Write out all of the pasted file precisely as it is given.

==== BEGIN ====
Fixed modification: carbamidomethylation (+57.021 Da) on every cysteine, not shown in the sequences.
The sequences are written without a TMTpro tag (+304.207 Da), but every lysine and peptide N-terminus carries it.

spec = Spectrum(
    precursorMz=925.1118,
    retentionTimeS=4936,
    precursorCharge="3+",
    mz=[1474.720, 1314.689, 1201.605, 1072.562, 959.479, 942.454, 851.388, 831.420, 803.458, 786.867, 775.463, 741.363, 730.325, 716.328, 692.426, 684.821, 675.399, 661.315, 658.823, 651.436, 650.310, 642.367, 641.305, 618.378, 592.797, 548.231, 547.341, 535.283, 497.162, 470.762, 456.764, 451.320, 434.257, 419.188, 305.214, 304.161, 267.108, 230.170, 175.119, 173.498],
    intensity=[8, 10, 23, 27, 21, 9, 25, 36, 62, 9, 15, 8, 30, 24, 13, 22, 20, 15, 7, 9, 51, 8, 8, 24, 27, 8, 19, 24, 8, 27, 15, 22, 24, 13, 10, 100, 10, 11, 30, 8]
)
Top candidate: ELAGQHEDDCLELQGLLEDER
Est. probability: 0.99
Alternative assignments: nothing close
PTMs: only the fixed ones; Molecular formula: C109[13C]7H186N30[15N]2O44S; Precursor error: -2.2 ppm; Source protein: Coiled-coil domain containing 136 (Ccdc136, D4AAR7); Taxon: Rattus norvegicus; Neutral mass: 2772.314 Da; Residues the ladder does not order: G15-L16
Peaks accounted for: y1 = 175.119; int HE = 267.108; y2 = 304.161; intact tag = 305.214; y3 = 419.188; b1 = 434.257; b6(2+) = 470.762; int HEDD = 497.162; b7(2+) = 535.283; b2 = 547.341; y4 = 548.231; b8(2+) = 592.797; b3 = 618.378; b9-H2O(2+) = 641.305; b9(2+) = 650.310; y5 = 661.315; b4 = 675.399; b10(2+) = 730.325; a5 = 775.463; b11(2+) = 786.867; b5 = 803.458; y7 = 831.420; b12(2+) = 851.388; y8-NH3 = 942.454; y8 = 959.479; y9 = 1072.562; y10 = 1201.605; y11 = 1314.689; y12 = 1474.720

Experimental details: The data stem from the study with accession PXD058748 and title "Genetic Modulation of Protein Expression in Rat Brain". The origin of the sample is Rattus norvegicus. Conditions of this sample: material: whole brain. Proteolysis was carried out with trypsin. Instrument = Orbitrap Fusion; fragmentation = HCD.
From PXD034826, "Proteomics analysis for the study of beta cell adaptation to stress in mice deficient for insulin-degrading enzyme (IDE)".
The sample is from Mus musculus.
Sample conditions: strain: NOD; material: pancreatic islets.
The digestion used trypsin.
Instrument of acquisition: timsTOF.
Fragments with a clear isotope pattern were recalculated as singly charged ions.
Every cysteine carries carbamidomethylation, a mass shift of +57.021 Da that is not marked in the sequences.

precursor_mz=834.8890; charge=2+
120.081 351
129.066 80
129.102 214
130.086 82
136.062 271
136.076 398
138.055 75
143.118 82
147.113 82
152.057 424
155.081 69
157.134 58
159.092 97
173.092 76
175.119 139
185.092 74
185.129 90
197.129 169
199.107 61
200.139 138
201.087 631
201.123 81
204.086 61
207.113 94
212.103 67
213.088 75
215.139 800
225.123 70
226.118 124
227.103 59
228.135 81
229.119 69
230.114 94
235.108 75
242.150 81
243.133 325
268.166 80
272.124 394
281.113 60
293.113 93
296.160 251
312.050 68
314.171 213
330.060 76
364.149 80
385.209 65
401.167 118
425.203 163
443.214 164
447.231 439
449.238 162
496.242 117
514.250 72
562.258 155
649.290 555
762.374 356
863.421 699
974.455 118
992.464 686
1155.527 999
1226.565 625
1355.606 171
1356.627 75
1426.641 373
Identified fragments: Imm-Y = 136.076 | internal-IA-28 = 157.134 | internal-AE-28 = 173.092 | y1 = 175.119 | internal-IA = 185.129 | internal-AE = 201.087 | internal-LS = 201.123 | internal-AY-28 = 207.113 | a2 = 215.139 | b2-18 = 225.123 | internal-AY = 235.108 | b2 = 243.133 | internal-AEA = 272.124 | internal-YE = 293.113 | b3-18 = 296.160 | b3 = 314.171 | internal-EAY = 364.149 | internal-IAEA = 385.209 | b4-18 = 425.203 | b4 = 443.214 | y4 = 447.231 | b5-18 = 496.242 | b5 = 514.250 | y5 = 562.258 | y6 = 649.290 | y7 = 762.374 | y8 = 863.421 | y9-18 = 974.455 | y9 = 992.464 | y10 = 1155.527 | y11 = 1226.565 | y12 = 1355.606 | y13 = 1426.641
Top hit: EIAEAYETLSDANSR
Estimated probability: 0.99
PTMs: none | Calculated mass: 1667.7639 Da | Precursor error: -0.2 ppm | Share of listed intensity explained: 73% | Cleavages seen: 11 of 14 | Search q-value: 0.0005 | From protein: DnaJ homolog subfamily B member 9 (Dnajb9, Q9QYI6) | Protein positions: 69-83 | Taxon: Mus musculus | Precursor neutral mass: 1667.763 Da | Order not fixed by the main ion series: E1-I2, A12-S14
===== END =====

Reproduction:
Fixed modification: carbamidomethylation (+57.021 Da) on every cysteine, not shown in the sequences.
The sequences are written without a TMTpro tag (+304.207 Da), but every lysine and peptide N-terminus carries it.

spec = Spectrum(
    precursorMz=925.1118,
    retentionTimeS=4936,
    precursorCharge="3+",
    mz=[1474.720, 1314.689, 1201.605, 1072.562, 959.479, 942.454, 851.388, 831.420, 803.458, 786.867, 775.463, 741.363, 730.325, 716.328, 692.426, 684.821, 675.399, 661.315, 658.823, 651.436, 650.310, 642.367, 641.305, 618.378, 592.797, 548.231, 547.341, 535.283, 497.162, 470.762, 456.764, 451.320, 434.257, 419.188, 305.214, 304.161, 267.108, 230.170, 175.119, 173.498],
    intensity=[8, 10, 23, 27, 21, 9, 25, 36, 62, 9, 15, 8, 30, 24, 13, 22, 20, 15, 7, 9, 51, 8, 8, 24, 27, 8, 19, 24, 8, 27, 15, 22, 24, 13, 10, 100, 10, 11, 30, 8]
)
Top candidate: ELAGQHEDDCLELQGLLEDER
Est. probability: 0.99
Alternative assignments: nothing close
PTMs: only the fixed ones; Molecular formula: C109[13C]7H186N30[15N]2O44S; Precursor error: -2.2 ppm; Source protein: Coiled-coil domain containing 136 (Ccdc136, D4AAR7); Taxon: Rattus norvegicus; Neutral mass: 2772.314 Da; Residues the ladder does not order: G15-L16
Peaks accounted for: y1 = 175.119; int HE = 267.108; y2 = 304.161; intact tag = 305.214; y3 = 419.188; b1 = 434.257; b6(2+) = 470.762; int HEDD = 497.162; b7(2+) = 535.283; b2 = 547.341; y4 = 548.231; b8(2+) = 592.797; b3 = 618.378; b9-H2O(2+) = 641.305; b9(2+) = 650.310; y5 = 661.315; b4 = 675.399; b10(2+) = 730.325; a5 = 775.463; b11(2+) = 786.867; b5 = 803.458; y7 = 831.420; b12(2+) = 851.388; y8-NH3 = 942.454; y8 = 959.479; y9 = 1072.562; y10 = 1201.605; y11 = 1314.689; y12 = 1474.720

Experimental details: The data stem from the study with accession PXD058748 and title "Genetic Modulation of Protein Expression in Rat Brain". The origin of the sample is Rattus norvegicus. Conditions of this sample: material: whole brain. Proteolysis was carried out with trypsin. Instrument = Orbitrap Fusion; fragmentation = HCD.
From PXD034826, "Proteomics analysis for the study of beta cell adaptation to stress in mice deficient for insulin-degrading enzyme (IDE)".
The sample is from Mus musculus.
Sample conditions: strain: NOD; material: pancreatic islets.
The digestion used trypsin.
Instrument of acquisition: timsTOF.
Fragments with a clear isotope pattern were recalculated as singly charged ions.
Every cysteine carries carbamidomethylation, a mass shift of +57.021 Da that is not marked in the sequences.

precursor_mz=834.8890; charge=2+
120.081 351
129.066 80
129.102 214
130.086 82
136.062 271
136.076 398
138.055 75
143.118 82
147.113 82
152.057 424
155.081 69
157.134 58
159.092 97
173.092 76
175.119 139
185.092 74
185.129 90
197.129 169
199.107 61
200.139 138
201.087 631
201.123 81
204.086 61
207.113 94
212.103 67
213.088 75
215.139 800
225.123 70
226.118 124
227.103 59
228.135 81
229.119 69
230.114 94
235.108 75
242.150 81
243.133 325
268.166 80
272.124 394
281.113 60
293.113 93
296.160 251
312.050 68
314.171 213
330.060 76
364.149 80
385.209 65
401.167 118
425.203 163
443.214 164
447.231 439
449.238 162
496.242 117
514.250 72
562.258 155
649.290 555
762.374 356
863.421 699
974.455 118
992.464 686
1155.527 999
1226.565 625
1355.606 171
1356.627 75
1426.641 373
Identified fragments: Imm-Y = 136.076 | internal-IA-28 = 157.134 | internal-AE-28 = 173.092 | y1 = 175.119 | internal-IA = 185.129 | internal-AE = 201.087 | internal-LS = 201.123 | internal-AY-28 = 207.113 | a2 = 215.139 | b2-18 = 225.123 | internal-AY = 235.108 | b2 = 243.133 | internal-AEA = 272.124 | internal-YE = 293.113 | b3-18 = 296.160 | b3 = 314.171 | internal-EAY = 364.149 | internal-IAEA = 385.209 | b4-18 = 425.203 | b4 = 443.214 | y4 = 447.231 | b5-18 = 496.242 | b5 = 514.250 | y5 = 562.258 | y6 = 649.290 | y7 = 762.374 | y8 = 863.421 | y9-18 = 974.455 | y9 = 992.464 | y10 = 1155.527 | y11 = 1226.565 | y12 = 1355.606 | y13 = 1426.641
Top hit: EIAEAYETLSDANSR
Estimated probability: 0.99
PTMs: none | Calculated mass: 1667.7639 Da | Precursor error: -0.2 ppm | Share of listed intensity explained: 73% | Cleavages seen: 11 of 14 | Search q-value: 0.0005 | From protein: DnaJ homolog subfamily B member 9 (Dnajb9, Q9QYI6) | Protein positions: 69-83 | Taxon: Mus musculus | Precursor neutral mass: 1667.763 Da | Order not fixed by the main ion series: E1-I2, A12-S14